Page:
Elisabet Svenungsson

Elisabet Svenungsson

Adjungerad professor

Om mig

I studied medicine at Karolinska Institutet and did my internship at Örebro hospital. Thereafter, I worked at Karolinska University Hospital as a resident and became a specialist in Rheumatology and in Internal medicine in 1994. I have since worked with Rheumatology with a special interest in systemic lupus erythematosus (SLE) and related systemic autoimmune diseases. I defended my thesis on “Cardiovascular Disease in Systemic lupus Erythematosus” in 2003.

During many years I worked with medical responsibility for the inpatient rheumatology ward, and during that time I also organised the clinical education for medical students in Rheumatology. Presently, I hold a position as senior consultant and adjunct professor in Rheumatology. I split my time between clinical work and clinical/translational research.

I have several international collaborations, and I am now the president of SLEuro and a member of the international Systemic Lupus Erythematosus International Collaborating Clinics (SLICC) group.


My research is mainly focused on:

  • Autoimmune mechanisms contributing to cardiovascular disease in SLE, in the antiphospholipid syndrome (APS) and in the general population.
  • Identifying sub-phenotypes in systemic lupus erythematosus (SLE)

Together with colleagues I initiated the Karolinska SLE cohort in 1995 and the Karolinska APS cohort in 2009.  Over the years we have collected detailed clinical information and stored samples and information regarding approximately 750 SLE patients, 200 APS patients and matched controls.

Major lines of research

We have studied why patients with systemic autoimmune diseases, primarily, SLE, but also Systemic sclerosis (SSc) and APS, are affected with premature cardiovascular disease. Our studies have demonstrated that pro-thrombotic antiphospholipid antibodies (aPL), nephritis/impaired renal function, systemic inflammation with endothelial activation as well as genetic predisposition are SLE associated risk factors, which predict cardiovascular mortality (CVM) and the first cardiovascular events in patients with SLE. In a more recent study we could show that in comparison to age and gender matched controls, it is only the SLE subgroup with nephritis (30-40%), which is affected with accelerated atherosclerosis, measured as carotid plaques with ultrasound. “Non-nephritis” SLE patients did not differ from controls regarding carotid plaques. 

We have also demonstrated that genetic susceptibility is important for SLE associated CVD. This work has identified STAT4, HLA-DRB1*04 and HLADRB1*13 as risk alleles for SLE associated CVD and the same risk alleles were also associated with pro-thrombotic (aPL) in SLE patients.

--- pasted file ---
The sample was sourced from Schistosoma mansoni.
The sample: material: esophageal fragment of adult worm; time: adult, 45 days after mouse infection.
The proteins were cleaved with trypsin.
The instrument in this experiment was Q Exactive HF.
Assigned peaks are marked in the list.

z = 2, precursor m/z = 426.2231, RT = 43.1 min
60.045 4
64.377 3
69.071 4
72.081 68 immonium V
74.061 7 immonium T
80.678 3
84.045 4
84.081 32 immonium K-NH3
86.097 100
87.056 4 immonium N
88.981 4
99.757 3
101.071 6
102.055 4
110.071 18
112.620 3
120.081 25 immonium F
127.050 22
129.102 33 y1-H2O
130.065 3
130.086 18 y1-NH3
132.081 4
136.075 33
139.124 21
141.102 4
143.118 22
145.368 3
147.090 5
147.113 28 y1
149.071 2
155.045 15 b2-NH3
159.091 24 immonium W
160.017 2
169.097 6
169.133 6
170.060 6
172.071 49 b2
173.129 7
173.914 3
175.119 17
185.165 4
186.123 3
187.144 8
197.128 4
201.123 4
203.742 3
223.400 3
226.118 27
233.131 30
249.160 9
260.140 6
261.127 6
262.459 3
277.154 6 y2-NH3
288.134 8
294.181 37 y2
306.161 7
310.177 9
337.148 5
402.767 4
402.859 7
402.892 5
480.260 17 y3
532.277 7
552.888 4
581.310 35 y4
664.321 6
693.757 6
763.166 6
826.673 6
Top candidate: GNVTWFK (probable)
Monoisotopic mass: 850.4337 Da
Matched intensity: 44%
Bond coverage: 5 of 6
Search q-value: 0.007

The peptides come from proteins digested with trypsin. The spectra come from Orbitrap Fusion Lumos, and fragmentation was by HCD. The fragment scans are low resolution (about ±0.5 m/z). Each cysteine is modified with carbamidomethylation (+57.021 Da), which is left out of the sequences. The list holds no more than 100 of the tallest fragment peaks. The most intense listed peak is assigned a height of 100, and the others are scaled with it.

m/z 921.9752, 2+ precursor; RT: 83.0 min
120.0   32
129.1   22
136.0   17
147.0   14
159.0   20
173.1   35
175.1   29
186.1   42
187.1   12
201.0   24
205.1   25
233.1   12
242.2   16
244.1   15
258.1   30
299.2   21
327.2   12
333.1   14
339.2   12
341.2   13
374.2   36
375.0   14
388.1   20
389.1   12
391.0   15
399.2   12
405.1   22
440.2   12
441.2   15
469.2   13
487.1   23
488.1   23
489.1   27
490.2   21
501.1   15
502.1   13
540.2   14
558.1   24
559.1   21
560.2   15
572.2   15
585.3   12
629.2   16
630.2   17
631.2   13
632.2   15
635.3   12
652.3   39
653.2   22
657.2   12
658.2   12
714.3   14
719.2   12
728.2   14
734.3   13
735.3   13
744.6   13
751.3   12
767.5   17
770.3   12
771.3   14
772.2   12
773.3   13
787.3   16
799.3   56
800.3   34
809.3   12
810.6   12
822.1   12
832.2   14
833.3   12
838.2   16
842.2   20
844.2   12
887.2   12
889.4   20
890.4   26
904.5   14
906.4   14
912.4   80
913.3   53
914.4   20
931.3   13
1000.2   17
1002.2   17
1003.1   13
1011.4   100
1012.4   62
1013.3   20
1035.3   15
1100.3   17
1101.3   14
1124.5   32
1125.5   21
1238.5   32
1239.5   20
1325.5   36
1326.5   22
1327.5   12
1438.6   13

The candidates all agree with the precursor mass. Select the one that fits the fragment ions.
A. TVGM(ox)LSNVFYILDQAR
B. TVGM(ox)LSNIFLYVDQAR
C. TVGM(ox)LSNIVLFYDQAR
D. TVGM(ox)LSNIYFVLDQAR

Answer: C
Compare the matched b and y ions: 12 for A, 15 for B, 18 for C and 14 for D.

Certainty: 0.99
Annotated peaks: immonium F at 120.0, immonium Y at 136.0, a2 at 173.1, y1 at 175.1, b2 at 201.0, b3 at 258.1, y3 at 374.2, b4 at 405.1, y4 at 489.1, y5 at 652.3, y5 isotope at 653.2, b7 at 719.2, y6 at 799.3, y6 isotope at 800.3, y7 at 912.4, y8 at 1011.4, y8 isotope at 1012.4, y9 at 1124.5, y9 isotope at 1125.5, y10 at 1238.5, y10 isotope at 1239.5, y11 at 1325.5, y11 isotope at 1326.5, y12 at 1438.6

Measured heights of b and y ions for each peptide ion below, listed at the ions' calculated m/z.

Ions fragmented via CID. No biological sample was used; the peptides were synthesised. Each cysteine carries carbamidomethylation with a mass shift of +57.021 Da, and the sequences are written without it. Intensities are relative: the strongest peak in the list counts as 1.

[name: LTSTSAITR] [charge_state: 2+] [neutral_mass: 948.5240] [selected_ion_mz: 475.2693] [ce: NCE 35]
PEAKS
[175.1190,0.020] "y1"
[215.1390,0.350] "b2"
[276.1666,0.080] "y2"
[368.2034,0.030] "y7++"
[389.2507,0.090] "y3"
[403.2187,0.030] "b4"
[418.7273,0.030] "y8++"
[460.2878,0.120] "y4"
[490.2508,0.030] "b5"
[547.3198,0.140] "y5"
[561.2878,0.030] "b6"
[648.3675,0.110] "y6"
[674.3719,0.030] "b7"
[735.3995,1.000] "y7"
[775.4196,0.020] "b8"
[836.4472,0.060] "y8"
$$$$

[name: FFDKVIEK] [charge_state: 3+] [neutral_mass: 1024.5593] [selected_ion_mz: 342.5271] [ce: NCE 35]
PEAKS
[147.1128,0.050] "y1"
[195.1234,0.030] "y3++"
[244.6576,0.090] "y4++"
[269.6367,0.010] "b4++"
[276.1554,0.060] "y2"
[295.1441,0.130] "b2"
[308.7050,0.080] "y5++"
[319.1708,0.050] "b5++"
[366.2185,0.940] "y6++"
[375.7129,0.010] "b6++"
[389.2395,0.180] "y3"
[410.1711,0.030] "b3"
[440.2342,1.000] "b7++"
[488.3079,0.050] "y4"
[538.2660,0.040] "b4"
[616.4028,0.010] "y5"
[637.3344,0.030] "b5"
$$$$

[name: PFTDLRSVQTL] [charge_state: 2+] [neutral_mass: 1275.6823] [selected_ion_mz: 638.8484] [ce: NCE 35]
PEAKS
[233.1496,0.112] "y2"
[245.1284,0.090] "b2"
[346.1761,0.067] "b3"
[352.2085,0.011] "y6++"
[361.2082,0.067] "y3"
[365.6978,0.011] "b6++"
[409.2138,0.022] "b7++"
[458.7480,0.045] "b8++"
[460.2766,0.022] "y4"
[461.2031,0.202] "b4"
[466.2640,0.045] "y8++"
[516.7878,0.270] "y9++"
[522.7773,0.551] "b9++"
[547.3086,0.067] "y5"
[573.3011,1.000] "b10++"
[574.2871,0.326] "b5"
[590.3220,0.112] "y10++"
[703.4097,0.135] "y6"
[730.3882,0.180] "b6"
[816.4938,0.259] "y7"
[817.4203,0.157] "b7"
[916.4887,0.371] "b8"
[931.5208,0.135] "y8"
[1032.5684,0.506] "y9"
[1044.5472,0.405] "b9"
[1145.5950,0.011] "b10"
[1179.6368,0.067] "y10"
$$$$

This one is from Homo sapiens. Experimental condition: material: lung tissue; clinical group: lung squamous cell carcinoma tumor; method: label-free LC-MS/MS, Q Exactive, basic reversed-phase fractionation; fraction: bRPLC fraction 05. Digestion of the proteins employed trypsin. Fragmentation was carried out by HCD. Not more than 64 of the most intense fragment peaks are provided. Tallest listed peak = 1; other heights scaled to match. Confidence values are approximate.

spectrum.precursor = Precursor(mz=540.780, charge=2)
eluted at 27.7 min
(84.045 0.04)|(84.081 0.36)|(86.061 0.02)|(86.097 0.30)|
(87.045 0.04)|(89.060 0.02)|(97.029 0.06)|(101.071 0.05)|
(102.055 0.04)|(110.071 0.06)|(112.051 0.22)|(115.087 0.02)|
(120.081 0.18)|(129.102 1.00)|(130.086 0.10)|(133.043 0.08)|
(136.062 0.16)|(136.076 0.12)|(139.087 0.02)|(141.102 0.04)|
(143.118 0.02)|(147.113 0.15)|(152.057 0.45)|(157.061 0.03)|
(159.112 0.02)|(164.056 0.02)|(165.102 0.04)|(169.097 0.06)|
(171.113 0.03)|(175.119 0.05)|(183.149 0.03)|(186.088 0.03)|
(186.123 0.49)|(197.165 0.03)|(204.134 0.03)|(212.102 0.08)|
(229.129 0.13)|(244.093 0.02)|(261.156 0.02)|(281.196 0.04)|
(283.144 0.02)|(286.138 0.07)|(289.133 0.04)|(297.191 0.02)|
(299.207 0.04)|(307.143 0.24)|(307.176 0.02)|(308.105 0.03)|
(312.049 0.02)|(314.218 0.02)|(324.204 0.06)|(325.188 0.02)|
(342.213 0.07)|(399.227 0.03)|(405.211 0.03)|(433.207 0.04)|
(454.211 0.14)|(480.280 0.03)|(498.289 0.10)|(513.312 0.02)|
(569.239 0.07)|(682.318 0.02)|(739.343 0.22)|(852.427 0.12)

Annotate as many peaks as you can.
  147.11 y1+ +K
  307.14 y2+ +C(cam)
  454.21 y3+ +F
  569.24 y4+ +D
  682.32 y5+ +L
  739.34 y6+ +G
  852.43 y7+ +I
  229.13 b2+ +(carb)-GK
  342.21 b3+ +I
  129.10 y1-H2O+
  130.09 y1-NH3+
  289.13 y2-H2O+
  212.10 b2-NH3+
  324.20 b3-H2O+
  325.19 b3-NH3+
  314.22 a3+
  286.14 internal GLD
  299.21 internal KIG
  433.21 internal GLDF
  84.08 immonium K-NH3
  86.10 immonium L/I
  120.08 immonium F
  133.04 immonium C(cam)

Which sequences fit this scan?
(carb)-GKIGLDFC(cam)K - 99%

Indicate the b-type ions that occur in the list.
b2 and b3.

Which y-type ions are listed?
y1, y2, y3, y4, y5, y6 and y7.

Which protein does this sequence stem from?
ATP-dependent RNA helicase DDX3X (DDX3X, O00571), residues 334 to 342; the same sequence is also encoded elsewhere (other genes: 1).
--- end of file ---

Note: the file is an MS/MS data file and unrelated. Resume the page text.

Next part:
A more recent research focus has been to identify more homogeneous sub-groups among patients with SLE. Using various types of cluster analyses we have demonstrated that there are several fairly distinct subgroups of SLE patients. In particular we have studied differences between patients with SLE and APS and patients with SLE and Sjögren’s syndrome. Notably there is very little overlap between these two groups.

Selected publications:

  1. Svenungsson E, Gustafsson JT, Grosso G, Rossides M, Gunnarsson I, Jensen-Urstad K, et al. Complement deposition, C4d, on platelets is associated with vascular events in systemic lupus erythematosus. Rheumatology (Oxford). 2020.
  2.  Grosso G, Sippl N, Kjellstrom B, Amara K, de Faire U, Elvin K, et al. Antiphospholipid Antibodies in Patients With Myocardial Infarction. Ann Intern Med. 2019(170):277-80.
  3. Idborg H, Eketjall S, Pettersson S, Gustafsson JT, Zickert A, Kvarnstrom M, et al. TNF-alpha and plasma albumin as biomarkers of disease activity in systemic lupus erythematosus. Lupus science & medicine. 2018;5(1):e000260.
  4. Gustafsson JT, Herlitz Lindberg M, Gunnarsson I, Pettersson S, Elvin K, Ohrvik J, et al. Excess atherosclerosis in systemic lupus erythematosus,-A matter of renal involvement: Case control study of 281 SLE patients and 281 individually matched population controls. PLoS One. 2017;12(4):e0174572.
  5. Gustafsson JT, Gunnarsson I, Kallberg H, Pettersson S, Zickert A, Vikerfors A, et al. Cigarette smoking, antiphospholipid antibodies and vascular events in Systemic Lupus Erythematosus. Ann Rheum Dis. 2015;74(8):1537-43.
  6. Lundstrom E, Gustafsson JT, Jonsen A, Leonard D, Zickert A, Elvin K, et al. HLA-DRB1*04/*13 alleles are associated with vascular disease and antiphospholipid antibodies in systemic lupus erythematosus. Annals of the rheumatic diseases. 2013;72(6):1018-25.